ment, that much more dangerous. And
we haven’t even begun to talk about man-made crises such as energy blackouts,
infrastructure collapse, and industrial
Caring Isn’t Learning
On July 17, 2007, TAM flight JJ3054
crashed at Congonhas airport in São
Paulo, killing all 187 people aboard. The
Brazilian Public Safety Ministry attributed
the crash to four problems: a failure to
close the airport in heavy rain, faulty construction of runways, inadequate alarms in
the cockpit, and insufficient pilot training.
The August 2007 cover of Exame magazine put it more succinctly: “A country
that doesn’t learn.”
Notice the headline was not “a country
that doesn’t care.” Countries care about
aircraft ac-cidents. They care about dengue
fever, hurricanes, earthquakes, pandemic
flu, and more. Countries invest in supplies, personnel, and plans. But, based on
results, it’s not enough.
We must stop confusing caring with
learning and we must stop confusing
stockpiles of supplies with preparation.
We must stop blaming unskilled people for
failing the first time they handle a major
crisis. We must stop expecting unskilled
people to handle major crises. We must
help crisis decision-makers get the skills
How do we help unskilled people
become skilled? Experience is critical,
but on the-job-training during a crisis is
too late. We need to learn not from tragic
experience but before tragic experience.
Moreover, we must expand our view of
what we must learn and who must learn it.
It’s not only about first responders practicing moving supplies and equipment.
It’s also about senior officials practicing
the tough decisions they’re expected to
make and coordinate under enormous
The good news is that it can be done
and it doesn’t have to bankrupt us. In fact,
it saves money as well as lives.
Preventive action, in terms of long-term investments and policies, is necessary. But money and materiel alone don’t
solve mismanagement. The cure for crisis
mismanagement is better crisis management skills, and that means helping leaders
build the skills they need.
We emphasize that “better crisis-man-agement skills” does not imply replacing
managers themselves. We emphasize also
that it is unreasonable to expect anyone
to manage a crisis well when that person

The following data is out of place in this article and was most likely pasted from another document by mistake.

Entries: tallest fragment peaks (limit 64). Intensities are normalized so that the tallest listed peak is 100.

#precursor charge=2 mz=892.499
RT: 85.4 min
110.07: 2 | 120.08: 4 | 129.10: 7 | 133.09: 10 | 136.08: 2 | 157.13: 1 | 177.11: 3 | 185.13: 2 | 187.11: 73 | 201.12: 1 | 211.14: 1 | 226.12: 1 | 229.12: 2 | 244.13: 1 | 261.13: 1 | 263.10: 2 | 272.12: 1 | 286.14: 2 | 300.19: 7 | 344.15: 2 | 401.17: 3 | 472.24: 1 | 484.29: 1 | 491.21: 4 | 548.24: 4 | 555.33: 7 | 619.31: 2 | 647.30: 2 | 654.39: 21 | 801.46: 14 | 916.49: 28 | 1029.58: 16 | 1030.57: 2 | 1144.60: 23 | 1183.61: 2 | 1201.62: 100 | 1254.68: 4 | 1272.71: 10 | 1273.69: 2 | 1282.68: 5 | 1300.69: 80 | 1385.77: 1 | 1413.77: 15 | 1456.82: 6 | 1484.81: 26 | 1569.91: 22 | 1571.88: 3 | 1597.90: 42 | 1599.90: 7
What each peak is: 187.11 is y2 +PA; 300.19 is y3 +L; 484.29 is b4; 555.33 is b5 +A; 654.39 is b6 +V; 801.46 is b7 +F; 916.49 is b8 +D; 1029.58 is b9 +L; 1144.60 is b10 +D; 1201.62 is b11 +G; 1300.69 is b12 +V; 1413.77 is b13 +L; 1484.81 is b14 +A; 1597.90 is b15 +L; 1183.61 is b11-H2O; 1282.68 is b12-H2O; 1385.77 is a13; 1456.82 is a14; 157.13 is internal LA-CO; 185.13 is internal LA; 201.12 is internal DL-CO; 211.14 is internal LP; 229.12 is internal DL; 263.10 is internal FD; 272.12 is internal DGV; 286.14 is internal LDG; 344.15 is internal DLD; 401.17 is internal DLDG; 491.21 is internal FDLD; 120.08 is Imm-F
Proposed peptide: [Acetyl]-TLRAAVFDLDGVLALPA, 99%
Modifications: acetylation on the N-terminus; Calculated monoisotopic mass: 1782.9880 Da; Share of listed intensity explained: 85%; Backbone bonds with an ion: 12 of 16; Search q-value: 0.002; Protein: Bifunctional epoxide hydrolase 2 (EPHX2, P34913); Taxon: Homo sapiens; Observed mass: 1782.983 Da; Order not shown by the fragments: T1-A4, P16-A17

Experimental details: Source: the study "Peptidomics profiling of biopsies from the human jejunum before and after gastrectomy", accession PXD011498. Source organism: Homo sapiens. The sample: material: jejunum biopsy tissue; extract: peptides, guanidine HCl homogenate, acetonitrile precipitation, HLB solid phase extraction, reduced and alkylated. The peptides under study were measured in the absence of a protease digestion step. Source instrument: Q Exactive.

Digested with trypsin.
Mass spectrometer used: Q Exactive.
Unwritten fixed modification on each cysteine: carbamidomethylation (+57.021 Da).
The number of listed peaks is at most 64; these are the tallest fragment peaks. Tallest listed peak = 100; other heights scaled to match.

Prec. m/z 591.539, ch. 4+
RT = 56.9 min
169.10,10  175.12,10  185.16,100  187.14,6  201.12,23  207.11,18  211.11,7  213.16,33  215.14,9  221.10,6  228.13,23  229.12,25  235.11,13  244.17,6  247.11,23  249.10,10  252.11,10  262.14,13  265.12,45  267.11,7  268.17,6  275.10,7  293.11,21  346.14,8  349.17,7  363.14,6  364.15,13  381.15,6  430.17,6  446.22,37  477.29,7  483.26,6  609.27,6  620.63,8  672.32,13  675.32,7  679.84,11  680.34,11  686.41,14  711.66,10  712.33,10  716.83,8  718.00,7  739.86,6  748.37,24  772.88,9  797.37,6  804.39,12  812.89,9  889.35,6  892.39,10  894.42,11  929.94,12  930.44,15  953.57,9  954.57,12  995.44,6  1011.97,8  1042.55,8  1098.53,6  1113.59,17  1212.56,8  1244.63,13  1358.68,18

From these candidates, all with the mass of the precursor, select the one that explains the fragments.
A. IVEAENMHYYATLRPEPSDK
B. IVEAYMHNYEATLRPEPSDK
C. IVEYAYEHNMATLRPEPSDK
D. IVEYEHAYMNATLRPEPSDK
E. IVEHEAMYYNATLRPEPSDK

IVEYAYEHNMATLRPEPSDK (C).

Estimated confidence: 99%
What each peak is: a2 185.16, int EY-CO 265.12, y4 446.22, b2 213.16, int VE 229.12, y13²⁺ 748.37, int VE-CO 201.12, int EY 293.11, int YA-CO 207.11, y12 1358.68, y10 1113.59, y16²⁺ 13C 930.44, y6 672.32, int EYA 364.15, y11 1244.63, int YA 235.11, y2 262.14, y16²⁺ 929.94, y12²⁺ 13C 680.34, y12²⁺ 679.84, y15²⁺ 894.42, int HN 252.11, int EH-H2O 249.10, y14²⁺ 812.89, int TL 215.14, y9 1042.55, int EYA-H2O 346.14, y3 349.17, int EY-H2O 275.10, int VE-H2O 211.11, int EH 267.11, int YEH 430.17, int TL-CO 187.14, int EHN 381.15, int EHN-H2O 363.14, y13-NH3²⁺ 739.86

has little or no relevant experience. So, we
need to safely create that experience before
a real crisis hits. We need to invest in cri-
sis-management skills for those leaders, in
government and in industry, in whom we
entrust our lives and prosperity. We need
to invest in those skills not only because
they pay off for us all but also because few
people have had real-life experience managing large-scale disasters.
We say crisis management skills
because no one knows in advance what
crisis he or she will face.
First responders — law enforcement,
fire fighters, medics, the military, and so
on — have protocols and frequent training. Not so for senior leaders, in business
and in government. Like first responders, senior leaders need to practice their
crisis skills safely and effectively. Teams
of senior leaders with excellent skills can
make and coordinate better decisions,
under pressure. They can be the heroes
who prevent or reduce human and fiscal
misery when a crisis hits.
The key is a good, fast, cost-effective,
safe way for senior leaders to get the
advantages of experience.
Rehearsals are necessary but not sufficient. They highlight certain issues —
radios on different frequencies, equipment
in the wrong place, even missing keys
— but rarely those involving teamwork
at senior levels or the massive problems
when everything goes wrong. Rehearsing
isn’t even practical when the scenario
is too big or complex, yet that’s exactly
where we most need preparation.
The ideal is for senior leaders to say,
“gee, that felt just like the simulator” after
they handle a crisis. Which is exactly what
some simulation-trained leaders have said
after successfully handling a crisis.
Mark Chussil is a founder of Crisis
Simulations International, LLC ( www.crisis-simulations.com). He is also founder and
CEO of Advanced Competitive Strategies,
Inc. ( www.whatifyourstrategy.com). He has
published extensively and has lectured and consulted on
six continents. He earned his bachelor’s degree from Yale
and his M.B.A. from Harvard.
Pedro C. Ribeiro is the founder of Stratech/
TheProjectOffice ( www.stratech.com.br)
specialized in strategy, project, risk management and crisis prevention. A former
director of Ernst & Young Consulting,
Unisys, and EDS, he has more than 30 years of executive and consulting experience. He holds an M.B.A. from
The Wharton School, with specialization at Harvard and
MIT, and has presented seminars in Europe, United States
and Latin America. Stratech is a partner in Brazil of Crisis
46 DISASTER RECOVERY JOURNAL FALL 2009